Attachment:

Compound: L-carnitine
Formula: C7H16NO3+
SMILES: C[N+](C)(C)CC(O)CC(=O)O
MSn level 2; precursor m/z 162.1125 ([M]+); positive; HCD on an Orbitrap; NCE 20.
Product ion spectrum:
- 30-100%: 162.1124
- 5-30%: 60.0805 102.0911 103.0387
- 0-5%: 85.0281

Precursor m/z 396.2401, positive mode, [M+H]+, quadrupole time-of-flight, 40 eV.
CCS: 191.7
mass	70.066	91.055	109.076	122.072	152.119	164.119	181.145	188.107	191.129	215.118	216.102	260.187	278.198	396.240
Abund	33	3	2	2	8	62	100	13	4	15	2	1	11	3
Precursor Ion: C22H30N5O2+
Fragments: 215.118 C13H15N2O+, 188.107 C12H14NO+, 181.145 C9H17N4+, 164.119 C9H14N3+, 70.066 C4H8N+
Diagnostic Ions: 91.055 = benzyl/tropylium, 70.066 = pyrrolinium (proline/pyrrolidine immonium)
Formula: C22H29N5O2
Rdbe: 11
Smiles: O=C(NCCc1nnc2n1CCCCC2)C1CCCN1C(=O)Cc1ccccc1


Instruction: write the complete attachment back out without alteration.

Compound: L-carnitine
Formula: C7H16NO3+
SMILES: C[N+](C)(C)CC(O)CC(=O)O
MSn level 2; precursor m/z 162.1125 ([M]+); positive; HCD on an Orbitrap; NCE 20.
Product ion spectrum:
- 30-100%: 162.1124
- 5-30%: 60.0805 102.0911 103.0387
- 0-5%: 85.0281

Precursor m/z 396.2401, positive mode, [M+H]+, quadrupole time-of-flight, 40 eV.
CCS: 191.7
mass	70.066	91.055	109.076	122.072	152.119	164.119	181.145	188.107	191.129	215.118	216.102	260.187	278.198	396.240
Abund	33	3	2	2	8	62	100	13	4	15	2	1	11	3
Precursor Ion: C22H30N5O2+
Fragments: 215.118 C13H15N2O+, 188.107 C12H14NO+, 181.145 C9H17N4+, 164.119 C9H14N3+, 70.066 C4H8N+
Diagnostic Ions: 91.055 = benzyl/tropylium, 70.066 = pyrrolinium (proline/pyrrolidine immonium)
Formula: C22H29N5O2
Rdbe: 11
Smiles: O=C(NCCc1nnc2n1CCCCC2)C1CCCN1C(=O)Cc1ccccc1